For one more week only you have the chance to have your say on the enforcement of cross-border mediated settlement agreements. I encourage each and every one of you to offer your input.

Two surveys will be gathering input from dispute resolution professionals and others on the challenge of enforcing settlement agreements across borders.

The surveys are intended to provide empirical data to aid the decision making process for the proposed UNCITRAL settlement convention on the international enforcement of settlements reached in mediation.

IMI Survey of Corporate Needs

The first survey is just four questions, and is from the International Mediation Institute. It is focused on the level of corporate demand for such a convention.

The results of the IMI survey will be discussed and developed further at the October 29, 2014 convention in London on Shaping International Dispute Resolution.

University of Missouri Survey of Dispute Stakeholders

The second is somewhat more comprehensive, and is from the University of Missouri. The Missouri survey is aimed at gathering information about enforcement difficulties from all stakeholders.

The Missouri survey covers a variety of issues that may be of interest to the international community.

Your Input Requested

Your opinion counts. Remember there is only one week left, so please take the time to make a difference.

You do not need to have previously participated in an international commercial mediation or conciliation in order to be able to respond.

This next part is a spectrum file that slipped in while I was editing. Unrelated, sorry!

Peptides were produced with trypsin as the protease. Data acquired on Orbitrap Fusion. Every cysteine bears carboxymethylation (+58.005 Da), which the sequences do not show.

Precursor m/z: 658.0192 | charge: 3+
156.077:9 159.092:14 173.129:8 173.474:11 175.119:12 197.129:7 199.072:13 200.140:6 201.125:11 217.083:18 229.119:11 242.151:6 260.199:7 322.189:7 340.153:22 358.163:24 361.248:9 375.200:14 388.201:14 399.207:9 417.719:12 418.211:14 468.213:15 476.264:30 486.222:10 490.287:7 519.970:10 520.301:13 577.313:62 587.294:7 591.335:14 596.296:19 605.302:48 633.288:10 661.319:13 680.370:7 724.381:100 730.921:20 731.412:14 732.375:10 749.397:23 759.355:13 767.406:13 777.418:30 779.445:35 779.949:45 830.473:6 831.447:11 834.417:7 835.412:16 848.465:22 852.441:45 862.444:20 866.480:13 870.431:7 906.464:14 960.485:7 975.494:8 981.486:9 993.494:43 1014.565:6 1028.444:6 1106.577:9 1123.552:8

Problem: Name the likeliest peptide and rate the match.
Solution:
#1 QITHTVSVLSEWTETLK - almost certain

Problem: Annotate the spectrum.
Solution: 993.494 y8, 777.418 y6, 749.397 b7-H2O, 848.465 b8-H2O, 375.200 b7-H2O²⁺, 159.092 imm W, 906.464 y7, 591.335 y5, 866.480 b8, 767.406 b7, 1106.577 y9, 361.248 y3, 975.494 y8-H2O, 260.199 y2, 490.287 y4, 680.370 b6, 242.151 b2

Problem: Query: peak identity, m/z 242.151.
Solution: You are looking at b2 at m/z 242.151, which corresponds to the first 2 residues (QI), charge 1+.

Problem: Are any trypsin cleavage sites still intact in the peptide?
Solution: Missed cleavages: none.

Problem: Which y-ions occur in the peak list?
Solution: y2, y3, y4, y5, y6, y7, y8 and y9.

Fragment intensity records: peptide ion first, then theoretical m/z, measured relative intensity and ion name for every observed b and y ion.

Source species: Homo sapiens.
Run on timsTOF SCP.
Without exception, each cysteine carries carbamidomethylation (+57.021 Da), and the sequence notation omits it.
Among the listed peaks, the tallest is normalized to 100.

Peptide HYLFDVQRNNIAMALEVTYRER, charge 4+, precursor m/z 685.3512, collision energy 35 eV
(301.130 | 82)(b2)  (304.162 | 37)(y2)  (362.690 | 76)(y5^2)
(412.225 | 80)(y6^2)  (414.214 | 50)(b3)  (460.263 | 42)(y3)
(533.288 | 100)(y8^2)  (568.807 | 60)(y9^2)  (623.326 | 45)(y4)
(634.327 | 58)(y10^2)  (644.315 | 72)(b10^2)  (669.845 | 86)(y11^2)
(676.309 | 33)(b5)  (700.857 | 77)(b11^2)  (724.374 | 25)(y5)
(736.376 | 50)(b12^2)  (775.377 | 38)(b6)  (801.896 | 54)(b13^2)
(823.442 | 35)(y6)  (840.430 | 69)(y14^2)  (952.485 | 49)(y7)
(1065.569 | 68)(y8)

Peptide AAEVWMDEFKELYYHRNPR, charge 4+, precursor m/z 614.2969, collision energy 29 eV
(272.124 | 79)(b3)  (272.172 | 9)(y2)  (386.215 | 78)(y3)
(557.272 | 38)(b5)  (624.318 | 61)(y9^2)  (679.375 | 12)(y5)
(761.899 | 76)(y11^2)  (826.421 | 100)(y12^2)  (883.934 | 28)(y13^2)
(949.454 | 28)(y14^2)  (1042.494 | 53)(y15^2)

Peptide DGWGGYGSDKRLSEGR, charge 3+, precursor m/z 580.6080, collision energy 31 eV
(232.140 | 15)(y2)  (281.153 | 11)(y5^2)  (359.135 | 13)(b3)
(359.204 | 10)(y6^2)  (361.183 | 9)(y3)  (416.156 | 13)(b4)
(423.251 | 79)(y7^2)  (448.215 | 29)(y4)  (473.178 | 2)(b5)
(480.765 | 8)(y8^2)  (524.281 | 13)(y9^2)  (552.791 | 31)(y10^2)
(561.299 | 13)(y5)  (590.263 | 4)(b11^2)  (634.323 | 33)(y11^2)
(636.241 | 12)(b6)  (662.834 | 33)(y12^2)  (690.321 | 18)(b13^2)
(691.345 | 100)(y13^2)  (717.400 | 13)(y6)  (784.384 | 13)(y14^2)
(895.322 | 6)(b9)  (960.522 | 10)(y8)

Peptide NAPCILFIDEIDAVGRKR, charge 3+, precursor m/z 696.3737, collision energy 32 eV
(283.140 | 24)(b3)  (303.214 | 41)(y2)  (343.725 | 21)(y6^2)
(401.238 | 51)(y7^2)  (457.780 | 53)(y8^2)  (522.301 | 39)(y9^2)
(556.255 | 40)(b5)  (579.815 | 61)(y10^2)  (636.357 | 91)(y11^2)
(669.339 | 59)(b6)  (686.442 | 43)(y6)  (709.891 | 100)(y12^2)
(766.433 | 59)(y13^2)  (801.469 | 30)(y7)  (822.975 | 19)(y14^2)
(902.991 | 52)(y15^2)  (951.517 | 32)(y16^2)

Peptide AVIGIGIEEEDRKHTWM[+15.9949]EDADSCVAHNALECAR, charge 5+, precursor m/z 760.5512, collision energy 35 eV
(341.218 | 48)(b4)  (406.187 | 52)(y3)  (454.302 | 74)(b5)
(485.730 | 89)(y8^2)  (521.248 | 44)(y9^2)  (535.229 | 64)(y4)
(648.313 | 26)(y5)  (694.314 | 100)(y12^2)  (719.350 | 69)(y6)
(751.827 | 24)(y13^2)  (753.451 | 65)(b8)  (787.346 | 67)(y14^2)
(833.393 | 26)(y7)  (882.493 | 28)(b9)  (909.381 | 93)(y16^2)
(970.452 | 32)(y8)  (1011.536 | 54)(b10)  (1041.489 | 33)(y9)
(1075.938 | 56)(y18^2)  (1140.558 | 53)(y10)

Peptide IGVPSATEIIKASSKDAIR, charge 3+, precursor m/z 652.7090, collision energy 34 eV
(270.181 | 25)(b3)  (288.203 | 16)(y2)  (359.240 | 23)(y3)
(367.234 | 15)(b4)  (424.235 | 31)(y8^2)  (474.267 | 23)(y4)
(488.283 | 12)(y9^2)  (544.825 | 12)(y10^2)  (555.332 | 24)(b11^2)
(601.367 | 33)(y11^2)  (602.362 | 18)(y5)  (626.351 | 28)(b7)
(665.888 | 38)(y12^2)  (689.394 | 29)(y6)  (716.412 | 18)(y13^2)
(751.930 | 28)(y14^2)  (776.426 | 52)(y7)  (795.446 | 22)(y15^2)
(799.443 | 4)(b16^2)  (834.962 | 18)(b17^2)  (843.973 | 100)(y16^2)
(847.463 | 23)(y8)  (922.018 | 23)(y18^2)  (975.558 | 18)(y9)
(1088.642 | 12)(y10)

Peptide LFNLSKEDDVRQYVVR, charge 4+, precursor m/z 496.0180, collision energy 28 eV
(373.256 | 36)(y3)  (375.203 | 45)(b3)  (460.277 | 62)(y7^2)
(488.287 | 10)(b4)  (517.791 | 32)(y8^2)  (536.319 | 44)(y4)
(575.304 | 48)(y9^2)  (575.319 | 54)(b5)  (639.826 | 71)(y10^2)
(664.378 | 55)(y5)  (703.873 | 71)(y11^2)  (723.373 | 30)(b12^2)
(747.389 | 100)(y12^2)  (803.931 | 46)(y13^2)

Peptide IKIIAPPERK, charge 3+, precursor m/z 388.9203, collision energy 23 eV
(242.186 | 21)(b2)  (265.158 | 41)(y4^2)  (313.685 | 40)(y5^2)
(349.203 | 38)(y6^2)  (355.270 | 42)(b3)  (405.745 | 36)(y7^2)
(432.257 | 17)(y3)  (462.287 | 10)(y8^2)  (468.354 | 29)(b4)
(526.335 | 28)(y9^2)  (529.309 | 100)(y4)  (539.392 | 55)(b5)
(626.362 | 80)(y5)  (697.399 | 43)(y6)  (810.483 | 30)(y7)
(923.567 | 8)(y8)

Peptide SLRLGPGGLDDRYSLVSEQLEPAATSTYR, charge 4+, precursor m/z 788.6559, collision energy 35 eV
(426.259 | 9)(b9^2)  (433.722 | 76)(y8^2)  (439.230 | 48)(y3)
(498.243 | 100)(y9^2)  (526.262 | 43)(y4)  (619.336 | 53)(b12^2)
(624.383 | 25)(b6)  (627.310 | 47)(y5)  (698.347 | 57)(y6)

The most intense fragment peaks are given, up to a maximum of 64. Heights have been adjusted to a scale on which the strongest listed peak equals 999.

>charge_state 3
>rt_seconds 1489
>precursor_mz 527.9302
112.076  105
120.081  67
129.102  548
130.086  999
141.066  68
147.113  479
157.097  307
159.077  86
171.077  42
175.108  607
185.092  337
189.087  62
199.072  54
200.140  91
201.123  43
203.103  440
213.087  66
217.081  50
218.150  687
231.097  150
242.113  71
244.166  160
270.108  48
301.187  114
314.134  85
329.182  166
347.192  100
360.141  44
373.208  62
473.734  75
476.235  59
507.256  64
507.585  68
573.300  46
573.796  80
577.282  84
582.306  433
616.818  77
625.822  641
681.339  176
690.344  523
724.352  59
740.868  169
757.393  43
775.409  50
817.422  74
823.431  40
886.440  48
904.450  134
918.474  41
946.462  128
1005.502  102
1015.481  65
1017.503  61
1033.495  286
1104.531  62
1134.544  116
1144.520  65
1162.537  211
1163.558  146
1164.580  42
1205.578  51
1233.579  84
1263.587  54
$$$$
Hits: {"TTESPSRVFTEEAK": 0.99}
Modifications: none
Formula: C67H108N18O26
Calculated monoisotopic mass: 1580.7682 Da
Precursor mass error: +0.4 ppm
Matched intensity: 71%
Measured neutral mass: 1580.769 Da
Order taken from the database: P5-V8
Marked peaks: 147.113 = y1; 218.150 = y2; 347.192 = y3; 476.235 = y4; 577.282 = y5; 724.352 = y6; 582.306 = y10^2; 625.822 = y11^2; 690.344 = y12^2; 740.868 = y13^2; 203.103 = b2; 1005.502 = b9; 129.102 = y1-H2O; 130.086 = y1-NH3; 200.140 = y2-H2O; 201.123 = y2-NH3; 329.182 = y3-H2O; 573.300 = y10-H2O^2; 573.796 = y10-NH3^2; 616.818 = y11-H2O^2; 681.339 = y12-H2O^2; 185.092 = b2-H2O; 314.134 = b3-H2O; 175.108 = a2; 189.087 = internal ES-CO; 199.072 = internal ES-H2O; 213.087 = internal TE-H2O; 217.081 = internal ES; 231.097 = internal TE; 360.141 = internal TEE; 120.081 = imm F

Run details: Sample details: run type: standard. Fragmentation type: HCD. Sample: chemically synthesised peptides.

To make sure you do not miss out on regular updates from the Kluwer Mediation Blog, please subscribe here.

Kluwer Arbitration
This page as PDF

One comment

  1. Identifying the common interests and shared values between the disputing parties is arguably the most important foundation to be laid upon which a meaningful mediation might take place. Among other things, depending on the “border” we “Westerners” must remember that borders have different meanings, might be fluid or even non-existent where tribes and clans, and a whole different set of culture or faith-driven rules and customs will be influencing the parties. Recommend looking at the Cyprus dilemma and progress that has been made over the past several years through Rotary International’s Cyprus Friendship Program. For the first few years, this mixed student exchange type of program was driven by Rotary clubs in the U.S., with little or no engagement by Rotary clubs on either side of the island. Time and patience are also key in that now, after at least 7-8 years, a couple of local clubs have finally started to get engaged. ALSO, bear in mind that in many countries “mediation” is associated with status or “Wasta” in that it denotes a process where you must first be important in order to be a part of a mediation. Unfortunately, it is mostly for show, political posturing, and not necessarily intended to actually reach a lasting agreement. My last point is to draw attention to something that the Ferguson demonstrations and even riots have brought to the forefront in the U.S. – that being that everyone’s TRUTH resides mostly in what he or she is almost predisposed to believe, oftentimes absent facts or logic. As has been said many times, “Common sense is not very common.” There are too many personal and political agendas afoot in nearly any major disagreement.

Leave a Reply

Your email address will not be published. Required fields are marked *